Blind and Visually Impaired
Vision Services provide services to children, ages birth through 21, who have been identified as visually impaired. Teachers of the Blind and Visually Impaired and Orientation and Mobility Instructors deliver itinerant vision services to students in their home school or current school placement.
The population of children identified as blind or visually impaired is extremely diverse. These children display a wide range of vision difficulties and require varying adaptations for their vision loss. With regard to degree of vision, the student population ranges from children who are totally blind or have minimal light perception to varying degrees of low vision. For some students, a visual impairment is their only disability while for others it is one of several identified disabilities that will affect learning.
In addition, students with similar degrees of vision loss may function very differently. Visual functioning is determined by the nature of the diagnosis as well as multiple additional factors (i.e. cognitive ability, physical/motor development, emotional factors, and experiential backgrounds). Therefore, in addition to the nature and extent of the visual loss, a variety of factors need to be considered in designing an appropriate educational program for a blind or visually impaired student and these factors could change over time.
If an educator or parent suspects that a student has a visual impairment, the Vision Resource Teacher (VRT) should be contacted immediately to participate in the referral process. The team, with the assistance of the VRT, will review all available information to determine if a possible visual impairment is indicated. This information may include school vision screening, medical reports, classroom teacher reports, and educational data. Based on the findings of the inquiry, the team, with the assistance of the VRT, will then determine the next appropriate step, which could include school based interventions, referral to the 504 committee, or referral to the Individuated Education Program (IEP) team. The VRT or a Teacher of the Visually Impaired (TVI) must participate in reviewing the screening information to determine if a vision evaluation is needed.
IDEA provides specific guidance in the evaluation of students with visual impairments. An evaluation must assess in all areas related to the child’s suspected disability by trained and knowledgeable personnel. An assessment should include the nature and extent of the child’s visual impairment and its educational impact. This should include how it interferes with the child’s ability to be involved in and progress in the general curriculum. The evaluation must include a review of a current medical report (within one year), a functional vision evaluation and a learning medium assessment. It may also include the evaluation of skills in Orientation and Mobility, assistive technology, and other functional skills.
Vision Services are provided by a certified Teacher of the Visually Impaired (TVI). In addition to mastering skills taught to all children, children with visual impairments must receive instruction in the skills the IEP team determines are necessary for the child to obtain access to information needed to participate in the general education curriculum as well as the development of skills related to future employment, vocational training or postsecondary education. For a student with a visual impairment, these skills are often referred to as the Expanded Core Curriculum. These skills include: compensatory skills in communication and listening, Braille, social interaction skills, recreation and leisure skills, visual efficiency skills, use of assistive technology devices, low vision aids, and career education.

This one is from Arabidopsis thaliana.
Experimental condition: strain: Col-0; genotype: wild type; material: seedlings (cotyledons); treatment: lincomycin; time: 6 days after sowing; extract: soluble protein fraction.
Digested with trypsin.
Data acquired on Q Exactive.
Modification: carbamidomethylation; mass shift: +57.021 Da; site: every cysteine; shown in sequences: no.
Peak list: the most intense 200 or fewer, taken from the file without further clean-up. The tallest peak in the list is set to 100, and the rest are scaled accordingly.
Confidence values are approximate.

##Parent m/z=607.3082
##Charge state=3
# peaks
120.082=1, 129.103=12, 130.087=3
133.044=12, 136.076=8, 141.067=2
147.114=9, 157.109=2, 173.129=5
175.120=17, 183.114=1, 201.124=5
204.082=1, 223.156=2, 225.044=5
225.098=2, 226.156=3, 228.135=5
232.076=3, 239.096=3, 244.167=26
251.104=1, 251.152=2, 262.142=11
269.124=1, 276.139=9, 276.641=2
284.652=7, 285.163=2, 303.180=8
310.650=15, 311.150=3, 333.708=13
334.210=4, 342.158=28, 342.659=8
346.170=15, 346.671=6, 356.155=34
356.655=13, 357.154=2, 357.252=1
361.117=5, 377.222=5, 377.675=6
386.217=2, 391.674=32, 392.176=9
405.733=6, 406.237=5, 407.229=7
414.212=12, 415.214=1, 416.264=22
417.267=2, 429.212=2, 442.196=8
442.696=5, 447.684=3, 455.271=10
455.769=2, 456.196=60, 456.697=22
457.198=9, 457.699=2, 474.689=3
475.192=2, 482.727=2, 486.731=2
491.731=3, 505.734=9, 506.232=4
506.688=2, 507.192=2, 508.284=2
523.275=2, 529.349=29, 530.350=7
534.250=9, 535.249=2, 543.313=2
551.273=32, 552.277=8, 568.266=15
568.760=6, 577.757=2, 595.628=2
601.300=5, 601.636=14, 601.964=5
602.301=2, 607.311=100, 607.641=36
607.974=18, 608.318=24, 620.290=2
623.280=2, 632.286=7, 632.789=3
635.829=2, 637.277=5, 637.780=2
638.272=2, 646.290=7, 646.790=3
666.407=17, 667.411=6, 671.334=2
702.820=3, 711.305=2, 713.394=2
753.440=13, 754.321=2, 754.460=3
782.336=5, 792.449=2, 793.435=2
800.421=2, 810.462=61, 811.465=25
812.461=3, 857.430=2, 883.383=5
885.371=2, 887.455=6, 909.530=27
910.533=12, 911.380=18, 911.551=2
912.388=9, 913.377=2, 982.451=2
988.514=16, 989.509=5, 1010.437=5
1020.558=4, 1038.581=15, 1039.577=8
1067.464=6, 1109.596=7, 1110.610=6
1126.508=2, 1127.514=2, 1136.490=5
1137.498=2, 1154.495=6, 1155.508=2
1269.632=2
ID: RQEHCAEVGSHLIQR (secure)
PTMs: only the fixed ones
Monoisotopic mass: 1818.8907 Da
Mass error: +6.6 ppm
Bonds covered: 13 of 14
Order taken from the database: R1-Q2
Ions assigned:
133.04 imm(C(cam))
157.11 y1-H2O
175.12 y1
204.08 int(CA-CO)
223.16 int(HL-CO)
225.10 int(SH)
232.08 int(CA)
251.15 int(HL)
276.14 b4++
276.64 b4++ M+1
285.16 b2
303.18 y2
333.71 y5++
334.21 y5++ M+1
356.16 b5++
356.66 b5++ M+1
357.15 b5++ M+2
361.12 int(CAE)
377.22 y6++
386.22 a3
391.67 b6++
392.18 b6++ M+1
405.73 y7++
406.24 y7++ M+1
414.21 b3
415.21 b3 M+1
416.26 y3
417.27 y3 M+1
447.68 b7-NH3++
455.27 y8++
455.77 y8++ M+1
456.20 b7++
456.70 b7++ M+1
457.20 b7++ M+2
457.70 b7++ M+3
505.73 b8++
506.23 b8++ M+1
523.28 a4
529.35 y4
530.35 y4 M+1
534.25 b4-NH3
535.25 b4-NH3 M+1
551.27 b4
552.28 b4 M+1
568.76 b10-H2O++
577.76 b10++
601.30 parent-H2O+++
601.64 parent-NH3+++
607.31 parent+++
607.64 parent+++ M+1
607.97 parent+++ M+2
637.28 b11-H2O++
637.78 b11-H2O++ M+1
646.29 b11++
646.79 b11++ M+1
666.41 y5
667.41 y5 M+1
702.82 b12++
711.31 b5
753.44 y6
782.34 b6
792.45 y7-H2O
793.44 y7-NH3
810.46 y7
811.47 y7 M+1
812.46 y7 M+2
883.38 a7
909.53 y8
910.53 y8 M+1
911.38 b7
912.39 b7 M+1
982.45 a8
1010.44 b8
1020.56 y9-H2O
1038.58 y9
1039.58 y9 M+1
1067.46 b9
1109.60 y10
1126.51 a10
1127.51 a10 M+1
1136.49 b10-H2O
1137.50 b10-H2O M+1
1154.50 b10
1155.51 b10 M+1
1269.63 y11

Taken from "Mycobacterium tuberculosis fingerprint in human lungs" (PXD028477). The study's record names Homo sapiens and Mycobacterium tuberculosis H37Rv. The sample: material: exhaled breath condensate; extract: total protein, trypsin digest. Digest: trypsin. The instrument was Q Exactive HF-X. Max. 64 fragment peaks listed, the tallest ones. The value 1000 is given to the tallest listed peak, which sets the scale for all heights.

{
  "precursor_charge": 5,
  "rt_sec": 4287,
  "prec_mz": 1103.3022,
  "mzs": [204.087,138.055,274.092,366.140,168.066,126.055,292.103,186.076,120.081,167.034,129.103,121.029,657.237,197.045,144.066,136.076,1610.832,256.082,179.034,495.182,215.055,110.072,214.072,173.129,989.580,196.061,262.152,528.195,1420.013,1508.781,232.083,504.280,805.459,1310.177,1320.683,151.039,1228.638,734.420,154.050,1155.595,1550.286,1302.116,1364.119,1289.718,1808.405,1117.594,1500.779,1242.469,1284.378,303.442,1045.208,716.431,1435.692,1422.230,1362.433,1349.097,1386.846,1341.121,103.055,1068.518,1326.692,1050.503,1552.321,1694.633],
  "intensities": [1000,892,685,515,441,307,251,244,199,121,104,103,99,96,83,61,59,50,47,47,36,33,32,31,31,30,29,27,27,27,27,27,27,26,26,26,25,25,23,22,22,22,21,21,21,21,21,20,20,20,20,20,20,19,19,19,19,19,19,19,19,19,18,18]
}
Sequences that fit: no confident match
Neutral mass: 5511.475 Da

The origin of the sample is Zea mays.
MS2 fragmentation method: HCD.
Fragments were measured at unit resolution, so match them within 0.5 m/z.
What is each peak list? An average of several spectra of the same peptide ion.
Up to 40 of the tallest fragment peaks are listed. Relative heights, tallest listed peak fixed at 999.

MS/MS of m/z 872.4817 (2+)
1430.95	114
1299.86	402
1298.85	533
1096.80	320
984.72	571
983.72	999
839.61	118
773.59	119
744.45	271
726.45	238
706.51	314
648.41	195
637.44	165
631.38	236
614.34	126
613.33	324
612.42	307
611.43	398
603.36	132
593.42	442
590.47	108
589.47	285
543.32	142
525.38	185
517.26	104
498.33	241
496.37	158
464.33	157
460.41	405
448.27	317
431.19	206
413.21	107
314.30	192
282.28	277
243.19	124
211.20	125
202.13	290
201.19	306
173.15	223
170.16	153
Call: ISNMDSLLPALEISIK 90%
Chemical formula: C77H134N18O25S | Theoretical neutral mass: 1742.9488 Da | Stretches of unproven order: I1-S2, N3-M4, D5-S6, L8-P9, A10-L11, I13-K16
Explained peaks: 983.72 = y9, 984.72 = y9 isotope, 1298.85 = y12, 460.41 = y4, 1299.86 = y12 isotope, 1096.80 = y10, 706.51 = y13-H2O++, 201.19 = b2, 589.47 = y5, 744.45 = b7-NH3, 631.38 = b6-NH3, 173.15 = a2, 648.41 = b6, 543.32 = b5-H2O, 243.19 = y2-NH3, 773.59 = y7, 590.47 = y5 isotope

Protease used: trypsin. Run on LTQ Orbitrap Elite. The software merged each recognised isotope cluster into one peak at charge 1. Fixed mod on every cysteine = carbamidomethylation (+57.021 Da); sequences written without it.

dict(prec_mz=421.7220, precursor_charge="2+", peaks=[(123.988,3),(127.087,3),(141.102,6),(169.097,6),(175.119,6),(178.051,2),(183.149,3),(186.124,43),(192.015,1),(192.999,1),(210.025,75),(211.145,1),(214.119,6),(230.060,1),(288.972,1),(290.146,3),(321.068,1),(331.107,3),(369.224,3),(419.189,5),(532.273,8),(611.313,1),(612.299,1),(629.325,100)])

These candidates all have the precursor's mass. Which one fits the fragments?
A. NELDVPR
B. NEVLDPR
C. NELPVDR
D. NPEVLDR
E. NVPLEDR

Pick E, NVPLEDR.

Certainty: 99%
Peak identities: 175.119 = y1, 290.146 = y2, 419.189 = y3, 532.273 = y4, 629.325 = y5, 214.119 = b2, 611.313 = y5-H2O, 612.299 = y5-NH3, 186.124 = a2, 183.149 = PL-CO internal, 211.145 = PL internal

Orientation and Mobility
Orientation and mobility (O&M) is defined as a related service provided to blind and visually impaired students by an O&M instructor to enable students to attain systematic orientation to and safe movement within their environments in school, home, and community. It includes the teaching of the following:
- Spatial and environmental concepts and use of information received by the senses to establish, maintain, or regain orientation and line of travel
- To use the long cane to supplement visual travel skills or as a tool for safely negotiating the environment for students with no available travel vision
- To understand and use remaining vision and distance low vision aids
- Other concepts, techniques, and tools.
American Foundation for the Blind http://www.afb.org/default.aspx
American Printing House for the Blind http://www.aph.org/
Accessible Instructional Materials https://www.youtube.com/watch?v=JcPIMlOJJkc
Orientation and Mobility http://www.visionaware.org/info/everyday-living/essential-skills/an-introduction-to-orientation-and-mobility-skills/123
Anne Arundel County Public Schools has recently updated its definition of students under the disability category of Visual Impairment, Including Blindness. In accordance with COMAR 13A.05.01.03B(84), a Visual Impairment is defined as an impairment in vision, which, even with correction, adversely affects a student's educational performance and includes both partial sight and blindness. Any impairment in vision, regardless of severity, is covered, provided that such impairment, even with correction, adversely affects a student's educational performance. Convergence Insufficiency, and other binocular visual disorders, are not excluded from the definition of Visual Impairment.